Unless you’ve been living under a rock, you’ve heard the Kevin Love trade rumors that have him making statements about his impending departure from the Minnesota Timberwolves. To be more specific, Love has reportedly stated he’s going to opt-out and is not interested in receiving a contract extension from the Wolves.
This certainly puts a damper on the 2014-15 season for the Wolves, but it also brings up an interesting scenario. Do the Wolves trade him right away, in order to get good value for him and allow their current crop to grow together, or do they stubbornly hold on and hope the first half of next season provides enough good moments to soften Love’s stance?
If I were the owner, I’d be keeping an eye on the draft lottery Tuesday night and then I’d keep the owners in the top-3 on speed dial. With all that said, what kind of offers should teams make for Love? What’s he actually worth?
WHAT LOVE BRINGS
There’s no question that Love is a tremendous player (when healthy). He’s a power forward who has led the league in rebounding and has also won a 3-point contest at All-Star weekend. Take a look at his career:
Those numbers are pretty impressive on the surface. A big part of what Love brings with his defensive rebounding is the fact that he’s one of the best in the NBA with his outlet passes. This means he could fit into a number of different kinds of offenses. If it’s a slow paced offense, he’d be happy to lurk at the 3-point line or down in the low post. If it’s a transition offense, he’ll be extremely important as the trigger man.
Last season, the Wolves were the ninth-best rated offense in the league. They scored 106.9 points per game (No. 3 in NBA) and as the center of the offense, Love was a major reason for that.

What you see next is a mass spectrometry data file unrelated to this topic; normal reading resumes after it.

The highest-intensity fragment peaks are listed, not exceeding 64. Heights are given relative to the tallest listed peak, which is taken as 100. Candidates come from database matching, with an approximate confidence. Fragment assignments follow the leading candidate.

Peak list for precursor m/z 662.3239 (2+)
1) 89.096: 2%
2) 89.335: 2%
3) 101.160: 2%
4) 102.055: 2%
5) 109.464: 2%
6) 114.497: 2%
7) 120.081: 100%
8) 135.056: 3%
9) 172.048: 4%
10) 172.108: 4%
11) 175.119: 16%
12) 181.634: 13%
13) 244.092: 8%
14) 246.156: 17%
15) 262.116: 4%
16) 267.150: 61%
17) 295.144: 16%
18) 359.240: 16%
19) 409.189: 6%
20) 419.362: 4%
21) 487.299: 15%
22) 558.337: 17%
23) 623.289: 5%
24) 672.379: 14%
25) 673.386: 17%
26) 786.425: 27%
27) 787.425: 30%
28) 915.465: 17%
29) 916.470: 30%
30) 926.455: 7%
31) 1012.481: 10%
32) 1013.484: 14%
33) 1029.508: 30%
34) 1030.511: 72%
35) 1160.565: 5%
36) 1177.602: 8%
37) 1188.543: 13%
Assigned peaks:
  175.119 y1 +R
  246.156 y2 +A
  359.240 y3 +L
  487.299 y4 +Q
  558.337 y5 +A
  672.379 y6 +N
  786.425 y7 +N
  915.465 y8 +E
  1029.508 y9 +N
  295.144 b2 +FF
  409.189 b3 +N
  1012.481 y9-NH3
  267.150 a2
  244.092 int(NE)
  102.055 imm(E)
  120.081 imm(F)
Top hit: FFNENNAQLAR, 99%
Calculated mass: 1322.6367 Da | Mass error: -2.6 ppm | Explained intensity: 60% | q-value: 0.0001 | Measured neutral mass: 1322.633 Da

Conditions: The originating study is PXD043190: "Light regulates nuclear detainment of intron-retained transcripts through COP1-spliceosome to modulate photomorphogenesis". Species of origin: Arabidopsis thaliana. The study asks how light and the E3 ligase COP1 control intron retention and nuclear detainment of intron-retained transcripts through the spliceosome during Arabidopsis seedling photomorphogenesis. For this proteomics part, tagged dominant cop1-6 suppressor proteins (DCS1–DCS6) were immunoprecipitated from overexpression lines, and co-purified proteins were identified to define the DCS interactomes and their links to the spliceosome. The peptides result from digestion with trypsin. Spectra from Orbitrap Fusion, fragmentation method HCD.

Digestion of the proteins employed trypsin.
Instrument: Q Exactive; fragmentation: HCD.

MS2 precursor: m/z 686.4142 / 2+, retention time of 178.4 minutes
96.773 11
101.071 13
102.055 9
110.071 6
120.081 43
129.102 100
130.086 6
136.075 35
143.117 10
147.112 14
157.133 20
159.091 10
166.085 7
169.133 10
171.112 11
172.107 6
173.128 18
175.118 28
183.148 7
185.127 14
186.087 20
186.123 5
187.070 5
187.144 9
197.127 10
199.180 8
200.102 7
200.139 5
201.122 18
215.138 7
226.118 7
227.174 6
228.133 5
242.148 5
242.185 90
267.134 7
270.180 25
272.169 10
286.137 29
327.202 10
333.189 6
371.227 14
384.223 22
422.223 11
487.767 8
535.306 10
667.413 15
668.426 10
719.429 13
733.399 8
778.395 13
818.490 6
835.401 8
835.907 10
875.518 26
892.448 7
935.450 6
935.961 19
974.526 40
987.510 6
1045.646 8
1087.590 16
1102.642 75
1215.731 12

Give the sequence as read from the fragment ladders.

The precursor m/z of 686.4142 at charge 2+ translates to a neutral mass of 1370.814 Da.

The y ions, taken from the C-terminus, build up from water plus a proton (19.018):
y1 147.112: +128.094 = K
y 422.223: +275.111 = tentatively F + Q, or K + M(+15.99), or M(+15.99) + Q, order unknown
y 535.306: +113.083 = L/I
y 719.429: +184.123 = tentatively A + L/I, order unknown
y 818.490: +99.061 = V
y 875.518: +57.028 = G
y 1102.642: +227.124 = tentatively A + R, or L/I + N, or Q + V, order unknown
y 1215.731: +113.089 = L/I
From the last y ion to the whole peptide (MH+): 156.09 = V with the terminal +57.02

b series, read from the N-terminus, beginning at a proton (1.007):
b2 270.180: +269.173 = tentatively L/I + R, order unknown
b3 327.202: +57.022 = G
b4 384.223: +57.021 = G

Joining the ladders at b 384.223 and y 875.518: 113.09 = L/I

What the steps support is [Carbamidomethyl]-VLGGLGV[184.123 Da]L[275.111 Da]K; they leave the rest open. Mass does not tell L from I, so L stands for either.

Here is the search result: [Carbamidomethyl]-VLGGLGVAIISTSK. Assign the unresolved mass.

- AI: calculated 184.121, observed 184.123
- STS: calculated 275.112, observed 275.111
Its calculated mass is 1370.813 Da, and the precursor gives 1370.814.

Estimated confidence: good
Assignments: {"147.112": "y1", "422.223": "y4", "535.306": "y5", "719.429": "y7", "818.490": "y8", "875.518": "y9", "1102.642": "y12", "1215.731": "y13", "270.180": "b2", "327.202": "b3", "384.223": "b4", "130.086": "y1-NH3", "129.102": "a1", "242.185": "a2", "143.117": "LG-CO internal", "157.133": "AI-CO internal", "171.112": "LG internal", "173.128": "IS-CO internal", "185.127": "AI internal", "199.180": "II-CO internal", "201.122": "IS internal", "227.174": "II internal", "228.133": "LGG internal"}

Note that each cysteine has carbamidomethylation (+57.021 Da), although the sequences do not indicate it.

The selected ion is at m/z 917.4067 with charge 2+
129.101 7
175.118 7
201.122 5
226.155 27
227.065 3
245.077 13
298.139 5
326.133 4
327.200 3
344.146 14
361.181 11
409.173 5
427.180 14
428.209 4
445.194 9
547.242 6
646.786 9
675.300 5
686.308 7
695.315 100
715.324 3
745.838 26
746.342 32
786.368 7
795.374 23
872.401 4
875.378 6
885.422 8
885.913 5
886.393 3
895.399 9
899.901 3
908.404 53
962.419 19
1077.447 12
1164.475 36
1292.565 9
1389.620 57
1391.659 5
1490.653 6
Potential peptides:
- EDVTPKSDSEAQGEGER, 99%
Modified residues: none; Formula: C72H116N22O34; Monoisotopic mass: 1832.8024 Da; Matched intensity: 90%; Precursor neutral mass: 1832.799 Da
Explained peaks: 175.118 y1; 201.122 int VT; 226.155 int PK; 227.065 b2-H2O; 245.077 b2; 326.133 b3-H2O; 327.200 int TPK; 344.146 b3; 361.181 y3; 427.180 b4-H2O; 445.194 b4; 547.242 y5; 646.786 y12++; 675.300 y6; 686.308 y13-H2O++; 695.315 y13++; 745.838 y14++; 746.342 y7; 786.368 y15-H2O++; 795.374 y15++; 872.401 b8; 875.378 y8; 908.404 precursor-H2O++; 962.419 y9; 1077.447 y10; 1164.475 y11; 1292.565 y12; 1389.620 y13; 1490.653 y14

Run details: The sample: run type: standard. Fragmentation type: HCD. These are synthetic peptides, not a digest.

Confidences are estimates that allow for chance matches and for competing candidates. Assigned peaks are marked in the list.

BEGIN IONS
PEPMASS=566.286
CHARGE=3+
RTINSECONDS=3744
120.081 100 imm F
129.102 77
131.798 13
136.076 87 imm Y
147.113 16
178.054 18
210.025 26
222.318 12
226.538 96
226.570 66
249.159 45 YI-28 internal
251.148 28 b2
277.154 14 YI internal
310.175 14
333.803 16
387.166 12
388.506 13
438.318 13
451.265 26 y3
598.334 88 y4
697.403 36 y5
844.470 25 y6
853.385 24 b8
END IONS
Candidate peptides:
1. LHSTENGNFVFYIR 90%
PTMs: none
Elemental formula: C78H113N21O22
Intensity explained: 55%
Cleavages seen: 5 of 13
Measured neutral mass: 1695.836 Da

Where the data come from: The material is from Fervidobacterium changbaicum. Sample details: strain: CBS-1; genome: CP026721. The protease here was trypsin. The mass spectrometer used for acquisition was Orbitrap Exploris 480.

Defensively, the Wolves were actually better than advertised. They allowed 104.3 points per game, which was No. 26 in the league, but they were the No. 12 rated defense, in part because of their pace (No. 4 in NBA). Love isn’t known as much of a defensive player, but he’s also not the liability that many make him out to be.
According to 82games.com, Love holds opposing power forwards to a 14.2 PER. Against centers, he was out of his league (17.7 PER against), but whatever team tries to acquire him isn’t likely to put him in that position anyways.
Love is a blossoming player that when healthy, is a bonafide MVP candidate. However, he has been hampered by injuries every season since his rookie year. Last year was the healthiest he’s been in his career and on a team with multiple offensive options, Love put up what was an excellent — not MVP quality — season.
The problem is, the team went 40-42 and were one of the most underwhelming teams in the whole league. The Wolves continued to lose close games early in the season and those kinds of collpases often land on the star. It’s Love’s job to put the team on his shoulders during that time. Remember this?
If Love were a more vocal leader — if he were more aggressive — he’d no question be rightfully coveted by any team in the NBA. Instead, he’s had to rely on the services of Ricky Rubio and others to help him offensively. That’s why I’d urge some serious caution for any team expecting to get a LeBron James-type do-it-all player. Love isn’t that guy. He’d be the best No. 2 guy in the league, but he’s not a sure No. 1 for a team. He’s proven that in Minnesota, where he’s yet to appear in a playoff game.
WHAT KIND OF OFFER?
Teams who want to go after Love will have to come up with a package of picks and players. Nobody in their right mind is going to trade a star for Love at this point, but the Wolves will definitely want a combination of potential and proven success. A package with a middle-of-the-road starter, a top rotation guy with a high ceiling and two first-round picks should suffice.
The key here is going to be how the draft lottery plays out. If lightning strikes and the Wolves move into the top spot (yeah, right), that could sway Love’s thoughts. Whomever holds those top picks will be the teams that the Wolves will prefer to deal with. They’ve already got a solid base in place without Love so if they can haul in an Andrew Wiggins (plus other assets), they might actually be better off down the line.